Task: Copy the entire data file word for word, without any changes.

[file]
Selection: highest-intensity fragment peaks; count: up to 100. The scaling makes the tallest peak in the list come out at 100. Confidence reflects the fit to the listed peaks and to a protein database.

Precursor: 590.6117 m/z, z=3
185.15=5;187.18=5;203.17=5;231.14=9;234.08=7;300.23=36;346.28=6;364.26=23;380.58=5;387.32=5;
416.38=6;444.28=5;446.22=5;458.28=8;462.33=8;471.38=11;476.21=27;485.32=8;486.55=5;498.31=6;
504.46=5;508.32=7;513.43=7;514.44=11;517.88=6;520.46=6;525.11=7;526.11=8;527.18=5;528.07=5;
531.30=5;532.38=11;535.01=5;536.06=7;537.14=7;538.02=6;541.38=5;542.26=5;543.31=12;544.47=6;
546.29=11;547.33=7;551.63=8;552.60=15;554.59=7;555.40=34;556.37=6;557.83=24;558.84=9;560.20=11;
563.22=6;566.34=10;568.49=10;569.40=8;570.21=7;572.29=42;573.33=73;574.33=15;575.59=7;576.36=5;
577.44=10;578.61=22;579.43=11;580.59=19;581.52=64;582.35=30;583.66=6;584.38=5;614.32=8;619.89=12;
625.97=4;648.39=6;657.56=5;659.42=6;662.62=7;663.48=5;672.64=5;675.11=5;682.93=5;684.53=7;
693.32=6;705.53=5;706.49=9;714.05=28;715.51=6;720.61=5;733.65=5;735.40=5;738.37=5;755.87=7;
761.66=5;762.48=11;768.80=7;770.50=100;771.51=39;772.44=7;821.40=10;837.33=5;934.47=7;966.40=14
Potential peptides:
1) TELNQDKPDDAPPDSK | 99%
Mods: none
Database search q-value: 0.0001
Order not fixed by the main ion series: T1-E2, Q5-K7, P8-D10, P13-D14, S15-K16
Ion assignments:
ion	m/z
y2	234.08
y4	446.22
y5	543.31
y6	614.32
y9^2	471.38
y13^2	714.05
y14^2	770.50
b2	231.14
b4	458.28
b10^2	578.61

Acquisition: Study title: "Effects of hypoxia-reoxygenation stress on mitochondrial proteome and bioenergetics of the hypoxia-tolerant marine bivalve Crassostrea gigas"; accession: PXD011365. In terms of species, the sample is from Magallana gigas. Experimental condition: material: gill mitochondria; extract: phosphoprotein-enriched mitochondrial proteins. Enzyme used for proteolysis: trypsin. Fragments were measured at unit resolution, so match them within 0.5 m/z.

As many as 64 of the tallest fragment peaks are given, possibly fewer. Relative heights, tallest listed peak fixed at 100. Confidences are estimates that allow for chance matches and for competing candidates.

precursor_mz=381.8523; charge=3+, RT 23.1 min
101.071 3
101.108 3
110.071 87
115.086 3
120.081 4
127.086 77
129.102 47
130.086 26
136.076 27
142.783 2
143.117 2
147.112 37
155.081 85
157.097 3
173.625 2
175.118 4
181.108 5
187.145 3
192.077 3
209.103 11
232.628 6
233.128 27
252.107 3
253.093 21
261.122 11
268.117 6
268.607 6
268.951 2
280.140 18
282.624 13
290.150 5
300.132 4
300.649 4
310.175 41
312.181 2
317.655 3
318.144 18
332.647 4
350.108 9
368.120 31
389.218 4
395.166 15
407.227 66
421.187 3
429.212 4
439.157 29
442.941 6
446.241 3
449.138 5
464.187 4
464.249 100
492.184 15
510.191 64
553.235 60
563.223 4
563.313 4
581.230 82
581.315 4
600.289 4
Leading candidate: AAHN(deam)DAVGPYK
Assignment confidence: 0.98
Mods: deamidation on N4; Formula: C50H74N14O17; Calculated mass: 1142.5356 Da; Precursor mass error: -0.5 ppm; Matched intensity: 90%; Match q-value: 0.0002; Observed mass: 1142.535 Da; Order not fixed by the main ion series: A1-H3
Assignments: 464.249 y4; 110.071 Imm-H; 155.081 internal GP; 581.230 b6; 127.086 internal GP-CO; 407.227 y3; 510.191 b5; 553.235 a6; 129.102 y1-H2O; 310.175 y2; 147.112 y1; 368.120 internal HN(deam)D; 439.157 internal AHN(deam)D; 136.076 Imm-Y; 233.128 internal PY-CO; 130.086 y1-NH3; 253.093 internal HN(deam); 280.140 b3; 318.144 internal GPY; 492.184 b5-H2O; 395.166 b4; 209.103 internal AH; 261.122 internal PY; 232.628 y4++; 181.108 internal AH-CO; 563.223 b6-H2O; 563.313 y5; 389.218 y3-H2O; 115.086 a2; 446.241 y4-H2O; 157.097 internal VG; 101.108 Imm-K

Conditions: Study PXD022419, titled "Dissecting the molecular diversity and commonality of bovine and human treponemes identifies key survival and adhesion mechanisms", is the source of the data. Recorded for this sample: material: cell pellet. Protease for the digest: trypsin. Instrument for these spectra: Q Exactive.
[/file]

Selection: highest-intensity fragment peaks; count: up to 100. The scaling makes the tallest peak in the list come out at 100. Confidence reflects the fit to the listed peaks and to a protein database.

Precursor: 590.6117 m/z, z=3
185.15=5;187.18=5;203.17=5;231.14=9;234.08=7;300.23=36;346.28=6;364.26=23;380.58=5;387.32=5;
416.38=6;444.28=5;446.22=5;458.28=8;462.33=8;471.38=11;476.21=27;485.32=8;486.55=5;498.31=6;
504.46=5;508.32=7;513.43=7;514.44=11;517.88=6;520.46=6;525.11=7;526.11=8;527.18=5;528.07=5;
531.30=5;532.38=11;535.01=5;536.06=7;537.14=7;538.02=6;541.38=5;542.26=5;543.31=12;544.47=6;
546.29=11;547.33=7;551.63=8;552.60=15;554.59=7;555.40=34;556.37=6;557.83=24;558.84=9;560.20=11;
563.22=6;566.34=10;568.49=10;569.40=8;570.21=7;572.29=42;573.33=73;574.33=15;575.59=7;576.36=5;
577.44=10;578.61=22;579.43=11;580.59=19;581.52=64;582.35=30;583.66=6;584.38=5;614.32=8;619.89=12;
625.97=4;648.39=6;657.56=5;659.42=6;662.62=7;663.48=5;672.64=5;675.11=5;682.93=5;684.53=7;
693.32=6;705.53=5;706.49=9;714.05=28;715.51=6;720.61=5;733.65=5;735.40=5;738.37=5;755.87=7;
761.66=5;762.48=11;768.80=7;770.50=100;771.51=39;772.44=7;821.40=10;837.33=5;934.47=7;966.40=14
Potential peptides:
1) TELNQDKPDDAPPDSK | 99%
Mods: none
Database search q-value: 0.0001
Order not fixed by the main ion series: T1-E2, Q5-K7, P8-D10, P13-D14, S15-K16
Ion assignments:
ion	m/z
y2	234.08
y4	446.22
y5	543.31
y6	614.32
y9^2	471.38
y13^2	714.05
y14^2	770.50
b2	231.14
b4	458.28
b10^2	578.61

Acquisition: Study title: "Effects of hypoxia-reoxygenation stress on mitochondrial proteome and bioenergetics of the hypoxia-tolerant marine bivalve Crassostrea gigas"; accession: PXD011365. In terms of species, the sample is from Magallana gigas. Experimental condition: material: gill mitochondria; extract: phosphoprotein-enriched mitochondrial proteins. Enzyme used for proteolysis: trypsin. Fragments were measured at unit resolution, so match them within 0.5 m/z.

As many as 64 of the tallest fragment peaks are given, possibly fewer. Relative heights, tallest listed peak fixed at 100. Confidences are estimates that allow for chance matches and for competing candidates.

precursor_mz=381.8523; charge=3+, RT 23.1 min
101.071 3
101.108 3
110.071 87
115.086 3
120.081 4
127.086 77
129.102 47
130.086 26
136.076 27
142.783 2
143.117 2
147.112 37
155.081 85
157.097 3
173.625 2
175.118 4
181.108 5
187.145 3
192.077 3
209.103 11
232.628 6
233.128 27
252.107 3
253.093 21
261.122 11
268.117 6
268.607 6
268.951 2
280.140 18
282.624 13
290.150 5
300.132 4
300.649 4
310.175 41
312.181 2
317.655 3
318.144 18
332.647 4
350.108 9
368.120 31
389.218 4
395.166 15
407.227 66
421.187 3
429.212 4
439.157 29
442.941 6
446.241 3
449.138 5
464.187 4
464.249 100
492.184 15
510.191 64
553.235 60
563.223 4
563.313 4
581.230 82
581.315 4
600.289 4
Leading candidate: AAHN(deam)DAVGPYK
Assignment confidence: 0.98
Mods: deamidation on N4; Formula: C50H74N14O17; Calculated mass: 1142.5356 Da; Precursor mass error: -0.5 ppm; Matched intensity: 90%; Match q-value: 0.0002; Observed mass: 1142.535 Da; Order not fixed by the main ion series: A1-H3
Assignments: 464.249 y4; 110.071 Imm-H; 155.081 internal GP; 581.230 b6; 127.086 internal GP-CO; 407.227 y3; 510.191 b5; 553.235 a6; 129.102 y1-H2O; 310.175 y2; 147.112 y1; 368.120 internal HN(deam)D; 439.157 internal AHN(deam)D; 136.076 Imm-Y; 233.128 internal PY-CO; 130.086 y1-NH3; 253.093 internal HN(deam); 280.140 b3; 318.144 internal GPY; 492.184 b5-H2O; 395.166 b4; 209.103 internal AH; 261.122 internal PY; 232.628 y4++; 181.108 internal AH-CO; 563.223 b6-H2O; 563.313 y5; 389.218 y3-H2O; 115.086 a2; 446.241 y4-H2O; 157.097 internal VG; 101.108 Imm-K

Conditions: Study PXD022419, titled "Dissecting the molecular diversity and commonality of bovine and human treponemes identifies key survival and adhesion mechanisms", is the source of the data. Recorded for this sample: material: cell pellet. Protease for the digest: trypsin. Instrument for these spectra: Q Exactive.